Big Firms vs. Small Firms
Large VC funds have hundreds of millions and even billions of dollars under management. Because they engage individually with each investment (like any VC firm), their most valuable asset is time.
For these funds, having a lot of small investments is just not possible, they are not setup that way. Instead, they are designed to methodically research and identify the best opportunities and then deploy large amounts of money in each of them.
Because of the way this equation plays out, they also need to make sure that they own a substantial stake in each company, typically at least 20%.
Smaller funds do not have this problem. They are agile and flexible and look to invest much smaller amounts. And they do not necessarily need to own 20% of the company. Fred Wilson, the managing partner of Union Square Ventures, explains in his blog that the "need" to own 20% of a company is no longer true.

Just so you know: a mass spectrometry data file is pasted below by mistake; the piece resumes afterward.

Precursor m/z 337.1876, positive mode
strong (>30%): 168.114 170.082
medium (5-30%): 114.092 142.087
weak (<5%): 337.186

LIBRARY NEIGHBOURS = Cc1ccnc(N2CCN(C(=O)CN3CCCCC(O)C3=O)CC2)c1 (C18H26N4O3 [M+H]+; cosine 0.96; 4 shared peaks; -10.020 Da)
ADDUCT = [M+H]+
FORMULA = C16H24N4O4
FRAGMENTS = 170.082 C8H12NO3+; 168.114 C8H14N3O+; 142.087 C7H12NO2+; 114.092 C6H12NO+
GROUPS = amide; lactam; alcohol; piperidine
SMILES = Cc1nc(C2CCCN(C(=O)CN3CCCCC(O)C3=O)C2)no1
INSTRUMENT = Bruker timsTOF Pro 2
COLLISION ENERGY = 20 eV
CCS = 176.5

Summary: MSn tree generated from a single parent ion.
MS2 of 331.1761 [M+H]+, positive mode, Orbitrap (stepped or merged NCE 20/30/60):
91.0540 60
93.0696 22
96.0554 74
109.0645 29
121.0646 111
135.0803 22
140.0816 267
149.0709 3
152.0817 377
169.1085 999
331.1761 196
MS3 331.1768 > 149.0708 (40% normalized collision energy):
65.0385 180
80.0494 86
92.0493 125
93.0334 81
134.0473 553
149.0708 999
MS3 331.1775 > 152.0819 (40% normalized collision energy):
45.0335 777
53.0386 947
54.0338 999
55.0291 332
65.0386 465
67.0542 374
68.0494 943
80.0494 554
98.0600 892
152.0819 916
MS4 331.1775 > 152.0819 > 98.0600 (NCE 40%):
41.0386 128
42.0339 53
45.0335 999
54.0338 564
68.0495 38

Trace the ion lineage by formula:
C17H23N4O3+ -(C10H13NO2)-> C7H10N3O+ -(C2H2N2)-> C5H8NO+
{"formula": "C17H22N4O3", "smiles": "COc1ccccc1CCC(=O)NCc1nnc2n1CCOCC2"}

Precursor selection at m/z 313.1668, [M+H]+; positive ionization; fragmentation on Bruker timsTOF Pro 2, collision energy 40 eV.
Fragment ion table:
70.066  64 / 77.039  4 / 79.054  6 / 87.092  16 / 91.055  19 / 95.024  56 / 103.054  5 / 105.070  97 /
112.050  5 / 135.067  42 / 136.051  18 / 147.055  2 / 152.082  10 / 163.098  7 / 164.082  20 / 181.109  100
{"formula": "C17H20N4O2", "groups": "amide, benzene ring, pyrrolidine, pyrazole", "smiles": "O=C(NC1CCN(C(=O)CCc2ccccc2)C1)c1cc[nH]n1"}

What is going to happen next?
Lots of people have already acknowledged and recognized the coming change. Here are some examples:
- Y Combinator is creating tech companies with a tiny (10-20K) seed investment;
- Charles River Ventures started a Quick start program;
- Jeff Clavier launched a 12M fund for tech startups.
Maybe not all that we are seeing is real and going to stick, but certainly reactions are rolling in. To be able to get into the game early, large firms need to re-think their play. Doing smaller rounds for less equity is certainly an option, but the question is - can this scale? Since a VC partner's time is finite, the answer seems to be 'no'.